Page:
Why extreme weather events are linked to climate change
11 July 2019 | Written by Alberto Laratro
In the last month we have gone from scorching temperatures throughout Italy to thunderstorms and hail in much of the country, what is happening to our climate?
In recent days, several violent precipitations accompanied by hail have struck Italy, causing considerable damage. Last week, in Mexico, in Guadalajara, in a short time almost 2 meters of hail fell, while in Greece, just yesterday, six tourists died and at least 30 people were injured due to a tornado and violent hailstorms that have hit the north of the Chalkidiki peninsula. And yet, at the end of June, in Italy and in several European countries, temperatures touched alarming record levels. In such a short time we have had the opportunity to try on our skin two extreme and opposite events, yet deeply linked. What role does climate change play?
It’s a matter of heat. According to the IPCC report, the Intergovernmental Panel on Climate Change, the worsening of the climate crisis will lead to increasingly frequent and violent extreme weather events. One of the causes is to be found in the heat. The increase of greenhouse gases, mainly CO2, in the atmosphere leads – thanks to the greenhouse effect – to an increase in average temperatures throughout the globe, which means warmer air. The higher the air temperature, the greater the amount of steam it can contain: for each extra degree the amount of steam it can contain increases by 7%. When this warmer air more charged than normal with water vapor meets a cold current, the water contained in it turns from gaseous to liquid, hence the rain, in these cases torrential. However, if inside the cloud there are quite strong ascending currents and the air at the top is quite cold, the rain is pushed upwards where it freezes and several cycles of ascent and descent lead it to grow in size until it becomes too heavy and precipitates in the form of hailstones.
A swallow does not make spring. A flock probably yes. “A changing climate leads to changes in the frequency, intensity, spatial extent, duration and timing of extreme weather and climate events and can lead to unprecedented events.” The words of the IPCC are clear, climate change will always lead to extreme events more frequent, but it is important to clarify that a single extreme event, a violent hailstorm out of season, an extreme heat wave – like the one that struck India a few weeks ago with temperatures around 50 ° C – does not represent a “prove” of climate change: those that must be observed are the trends, or how many of these extreme events happen in areas where they may not have been common in the past decades in a prolonged period. The relationship between global warming and the increase in extreme events are not so easy to interpret. In addition to the effect of direct heating of the air explained above, there are other variables to keep in mind that make the system more complex: several studies suggest, for example, that in order to better explain the frequency increase of some extreme meteorological phenomena we must consider, in addition to temperature and other climatic factors and dynamics of the atmosphere, also the behavior of the jet stream.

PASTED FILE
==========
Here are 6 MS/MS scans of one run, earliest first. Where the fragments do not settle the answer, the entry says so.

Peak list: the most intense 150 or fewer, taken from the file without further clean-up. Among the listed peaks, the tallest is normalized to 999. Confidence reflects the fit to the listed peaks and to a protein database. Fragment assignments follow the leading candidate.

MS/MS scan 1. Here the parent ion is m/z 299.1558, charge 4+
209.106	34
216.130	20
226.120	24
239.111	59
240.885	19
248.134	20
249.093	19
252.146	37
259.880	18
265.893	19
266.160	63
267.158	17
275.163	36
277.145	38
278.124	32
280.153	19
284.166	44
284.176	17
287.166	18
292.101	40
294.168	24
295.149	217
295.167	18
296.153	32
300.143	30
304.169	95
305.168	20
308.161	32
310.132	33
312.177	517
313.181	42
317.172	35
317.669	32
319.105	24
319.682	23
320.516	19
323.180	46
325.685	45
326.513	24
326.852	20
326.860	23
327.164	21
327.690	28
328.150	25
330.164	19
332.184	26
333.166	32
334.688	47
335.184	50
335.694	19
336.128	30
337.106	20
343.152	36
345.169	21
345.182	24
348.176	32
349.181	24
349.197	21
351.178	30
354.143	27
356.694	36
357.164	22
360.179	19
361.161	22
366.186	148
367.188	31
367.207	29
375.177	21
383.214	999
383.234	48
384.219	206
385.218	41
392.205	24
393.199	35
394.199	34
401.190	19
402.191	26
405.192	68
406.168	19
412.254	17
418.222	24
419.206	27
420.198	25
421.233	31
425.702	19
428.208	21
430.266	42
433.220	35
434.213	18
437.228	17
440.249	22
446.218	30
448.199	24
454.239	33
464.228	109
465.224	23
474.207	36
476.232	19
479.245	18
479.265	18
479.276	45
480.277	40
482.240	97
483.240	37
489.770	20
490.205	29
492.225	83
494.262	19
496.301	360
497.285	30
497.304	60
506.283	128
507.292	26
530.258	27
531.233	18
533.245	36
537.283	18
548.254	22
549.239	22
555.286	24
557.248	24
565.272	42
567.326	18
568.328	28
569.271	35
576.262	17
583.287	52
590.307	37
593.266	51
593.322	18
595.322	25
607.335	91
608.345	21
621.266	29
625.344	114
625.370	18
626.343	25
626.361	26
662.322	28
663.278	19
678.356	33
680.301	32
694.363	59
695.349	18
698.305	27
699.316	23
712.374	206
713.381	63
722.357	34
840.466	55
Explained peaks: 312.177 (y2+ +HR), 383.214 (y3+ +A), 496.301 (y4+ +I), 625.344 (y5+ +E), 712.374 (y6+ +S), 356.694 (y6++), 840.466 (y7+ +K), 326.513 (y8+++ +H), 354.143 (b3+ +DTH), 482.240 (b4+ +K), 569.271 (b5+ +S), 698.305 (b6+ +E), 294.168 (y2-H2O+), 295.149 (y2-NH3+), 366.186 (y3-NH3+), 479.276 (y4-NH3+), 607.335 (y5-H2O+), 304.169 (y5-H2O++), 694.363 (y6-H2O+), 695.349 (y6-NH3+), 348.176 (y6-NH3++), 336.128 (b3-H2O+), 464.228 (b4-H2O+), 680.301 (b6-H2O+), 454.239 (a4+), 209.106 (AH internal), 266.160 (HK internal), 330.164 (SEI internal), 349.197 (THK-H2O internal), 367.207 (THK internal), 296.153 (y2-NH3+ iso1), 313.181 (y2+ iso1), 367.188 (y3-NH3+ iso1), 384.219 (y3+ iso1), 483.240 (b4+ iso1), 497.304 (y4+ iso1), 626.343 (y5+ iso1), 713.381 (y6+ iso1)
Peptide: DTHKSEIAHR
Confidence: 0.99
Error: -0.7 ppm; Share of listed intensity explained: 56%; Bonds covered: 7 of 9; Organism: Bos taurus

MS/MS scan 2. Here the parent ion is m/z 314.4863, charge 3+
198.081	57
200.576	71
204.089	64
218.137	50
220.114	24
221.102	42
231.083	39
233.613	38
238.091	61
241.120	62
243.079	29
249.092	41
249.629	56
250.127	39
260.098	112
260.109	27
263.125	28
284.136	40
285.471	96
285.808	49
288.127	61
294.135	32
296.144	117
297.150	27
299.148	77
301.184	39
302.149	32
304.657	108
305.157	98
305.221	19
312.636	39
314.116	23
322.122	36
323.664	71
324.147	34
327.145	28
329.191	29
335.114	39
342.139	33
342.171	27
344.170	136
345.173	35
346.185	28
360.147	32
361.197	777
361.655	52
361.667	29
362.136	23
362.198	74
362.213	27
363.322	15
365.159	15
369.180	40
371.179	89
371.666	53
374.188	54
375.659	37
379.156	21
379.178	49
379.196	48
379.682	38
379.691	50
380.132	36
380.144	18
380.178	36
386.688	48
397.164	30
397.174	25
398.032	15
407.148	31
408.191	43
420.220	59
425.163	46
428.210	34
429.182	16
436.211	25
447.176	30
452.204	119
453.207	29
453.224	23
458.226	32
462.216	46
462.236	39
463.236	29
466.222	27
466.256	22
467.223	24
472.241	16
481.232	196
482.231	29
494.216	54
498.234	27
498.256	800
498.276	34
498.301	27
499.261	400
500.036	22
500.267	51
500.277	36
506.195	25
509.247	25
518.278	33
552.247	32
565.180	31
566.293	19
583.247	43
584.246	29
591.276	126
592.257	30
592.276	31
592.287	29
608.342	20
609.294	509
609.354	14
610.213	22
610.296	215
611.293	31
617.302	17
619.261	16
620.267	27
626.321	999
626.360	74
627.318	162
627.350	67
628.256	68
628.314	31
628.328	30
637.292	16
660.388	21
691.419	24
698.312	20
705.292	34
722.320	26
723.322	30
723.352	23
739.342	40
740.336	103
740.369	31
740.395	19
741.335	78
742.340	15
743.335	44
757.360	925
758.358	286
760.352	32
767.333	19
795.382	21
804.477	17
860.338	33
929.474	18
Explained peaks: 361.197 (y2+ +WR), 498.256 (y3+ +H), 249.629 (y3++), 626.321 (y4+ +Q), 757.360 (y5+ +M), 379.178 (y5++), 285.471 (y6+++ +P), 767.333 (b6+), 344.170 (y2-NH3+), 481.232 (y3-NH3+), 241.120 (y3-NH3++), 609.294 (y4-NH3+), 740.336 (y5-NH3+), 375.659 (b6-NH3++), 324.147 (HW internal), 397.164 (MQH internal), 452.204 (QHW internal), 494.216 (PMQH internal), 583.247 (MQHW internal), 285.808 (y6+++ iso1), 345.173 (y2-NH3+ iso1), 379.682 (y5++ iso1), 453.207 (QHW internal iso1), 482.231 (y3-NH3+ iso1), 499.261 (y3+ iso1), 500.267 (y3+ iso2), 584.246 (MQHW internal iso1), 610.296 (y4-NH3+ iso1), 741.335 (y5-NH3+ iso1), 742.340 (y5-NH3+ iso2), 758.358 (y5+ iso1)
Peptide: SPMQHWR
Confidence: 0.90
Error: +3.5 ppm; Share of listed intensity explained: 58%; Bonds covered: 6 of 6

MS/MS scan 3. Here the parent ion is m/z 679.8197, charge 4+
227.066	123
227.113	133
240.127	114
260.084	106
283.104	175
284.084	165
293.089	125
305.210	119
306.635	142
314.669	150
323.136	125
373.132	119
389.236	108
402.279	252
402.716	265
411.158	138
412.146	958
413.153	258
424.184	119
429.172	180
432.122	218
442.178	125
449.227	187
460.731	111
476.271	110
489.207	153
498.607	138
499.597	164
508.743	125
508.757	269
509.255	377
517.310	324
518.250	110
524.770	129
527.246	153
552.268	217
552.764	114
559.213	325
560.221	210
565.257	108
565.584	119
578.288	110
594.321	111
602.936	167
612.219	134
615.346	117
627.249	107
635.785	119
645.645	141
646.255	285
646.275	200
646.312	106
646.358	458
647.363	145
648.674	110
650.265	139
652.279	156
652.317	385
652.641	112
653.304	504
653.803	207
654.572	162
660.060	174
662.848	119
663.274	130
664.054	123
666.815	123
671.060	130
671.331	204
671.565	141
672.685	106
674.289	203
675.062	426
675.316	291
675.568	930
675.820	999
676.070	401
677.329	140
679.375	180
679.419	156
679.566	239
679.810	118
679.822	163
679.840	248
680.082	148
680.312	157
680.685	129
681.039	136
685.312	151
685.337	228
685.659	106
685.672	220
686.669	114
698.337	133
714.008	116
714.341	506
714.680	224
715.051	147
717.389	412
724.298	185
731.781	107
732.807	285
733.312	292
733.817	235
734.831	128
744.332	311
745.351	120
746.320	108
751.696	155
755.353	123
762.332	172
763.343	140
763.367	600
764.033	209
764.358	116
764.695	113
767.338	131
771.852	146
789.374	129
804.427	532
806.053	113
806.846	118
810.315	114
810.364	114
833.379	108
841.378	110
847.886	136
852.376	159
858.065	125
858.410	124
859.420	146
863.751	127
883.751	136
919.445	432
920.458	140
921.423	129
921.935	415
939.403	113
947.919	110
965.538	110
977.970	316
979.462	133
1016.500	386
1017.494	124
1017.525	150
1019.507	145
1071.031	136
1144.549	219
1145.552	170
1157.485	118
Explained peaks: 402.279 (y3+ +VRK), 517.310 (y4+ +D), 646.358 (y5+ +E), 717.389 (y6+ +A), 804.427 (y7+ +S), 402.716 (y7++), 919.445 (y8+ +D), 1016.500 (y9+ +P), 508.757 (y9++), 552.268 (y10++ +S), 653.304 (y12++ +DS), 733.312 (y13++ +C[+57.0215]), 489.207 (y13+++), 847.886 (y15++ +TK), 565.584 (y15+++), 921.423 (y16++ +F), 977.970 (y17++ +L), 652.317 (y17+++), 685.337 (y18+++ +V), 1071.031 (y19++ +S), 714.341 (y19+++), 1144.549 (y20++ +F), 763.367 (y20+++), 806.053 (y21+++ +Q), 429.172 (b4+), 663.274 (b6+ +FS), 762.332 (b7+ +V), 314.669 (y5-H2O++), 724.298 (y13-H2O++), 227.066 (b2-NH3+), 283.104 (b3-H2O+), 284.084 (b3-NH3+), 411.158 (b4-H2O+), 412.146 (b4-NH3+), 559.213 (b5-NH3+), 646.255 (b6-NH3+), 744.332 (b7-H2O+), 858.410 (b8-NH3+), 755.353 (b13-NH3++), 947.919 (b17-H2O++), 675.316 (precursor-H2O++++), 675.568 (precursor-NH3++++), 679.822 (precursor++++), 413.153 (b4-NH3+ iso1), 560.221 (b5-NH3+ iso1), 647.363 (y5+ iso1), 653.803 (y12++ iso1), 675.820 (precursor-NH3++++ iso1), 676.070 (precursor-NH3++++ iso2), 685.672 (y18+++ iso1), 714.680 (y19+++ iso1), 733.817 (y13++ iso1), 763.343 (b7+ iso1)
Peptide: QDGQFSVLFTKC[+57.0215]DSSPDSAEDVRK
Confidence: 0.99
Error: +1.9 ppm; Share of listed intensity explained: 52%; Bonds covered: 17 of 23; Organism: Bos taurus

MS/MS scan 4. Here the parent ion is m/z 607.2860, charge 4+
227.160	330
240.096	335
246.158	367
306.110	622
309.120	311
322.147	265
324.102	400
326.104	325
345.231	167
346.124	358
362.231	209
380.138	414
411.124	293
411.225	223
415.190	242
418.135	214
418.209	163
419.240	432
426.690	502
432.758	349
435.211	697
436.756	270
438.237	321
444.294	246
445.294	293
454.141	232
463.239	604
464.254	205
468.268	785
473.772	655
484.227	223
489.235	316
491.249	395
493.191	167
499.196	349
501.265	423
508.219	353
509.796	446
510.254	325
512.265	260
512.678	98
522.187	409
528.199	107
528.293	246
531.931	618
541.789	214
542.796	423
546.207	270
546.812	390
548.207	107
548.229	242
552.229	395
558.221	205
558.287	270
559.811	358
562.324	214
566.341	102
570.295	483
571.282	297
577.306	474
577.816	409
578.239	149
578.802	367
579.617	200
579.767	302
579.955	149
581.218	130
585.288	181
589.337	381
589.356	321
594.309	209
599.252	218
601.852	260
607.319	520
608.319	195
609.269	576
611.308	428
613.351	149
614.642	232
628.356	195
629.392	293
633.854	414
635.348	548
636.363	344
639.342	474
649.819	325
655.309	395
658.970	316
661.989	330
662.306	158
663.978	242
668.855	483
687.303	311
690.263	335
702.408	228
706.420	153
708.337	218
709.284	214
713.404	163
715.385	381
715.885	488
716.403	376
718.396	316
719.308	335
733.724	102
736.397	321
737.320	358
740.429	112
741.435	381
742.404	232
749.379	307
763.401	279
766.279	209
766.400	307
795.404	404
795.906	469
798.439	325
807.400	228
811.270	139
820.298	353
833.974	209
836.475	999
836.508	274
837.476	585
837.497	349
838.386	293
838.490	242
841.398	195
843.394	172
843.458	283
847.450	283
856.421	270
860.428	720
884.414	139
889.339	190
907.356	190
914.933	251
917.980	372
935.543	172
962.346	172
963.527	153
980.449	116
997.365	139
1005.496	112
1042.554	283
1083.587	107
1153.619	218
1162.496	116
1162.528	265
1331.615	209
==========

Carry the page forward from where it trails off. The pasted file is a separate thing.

The jet stream slows down. The jet stream is a set of high altitude winds that blow from west to east originated by the temperature difference between the cold air of the Arctic and the warm air of the tropics. The Arctic is warming up two or three times faster than any other place on the planet, and this decreases the temperature difference between the two air masses, which in turn causes the jet stream to slow down. As well as a slowly moving river, the jet stream can also create meanders and can become blocked during the summer, sometimes even for weeks. The presence of masses of cold air in conjunction with periods in which the temperature is very high would lead to the creation of thunderstorms and other extreme phenomena.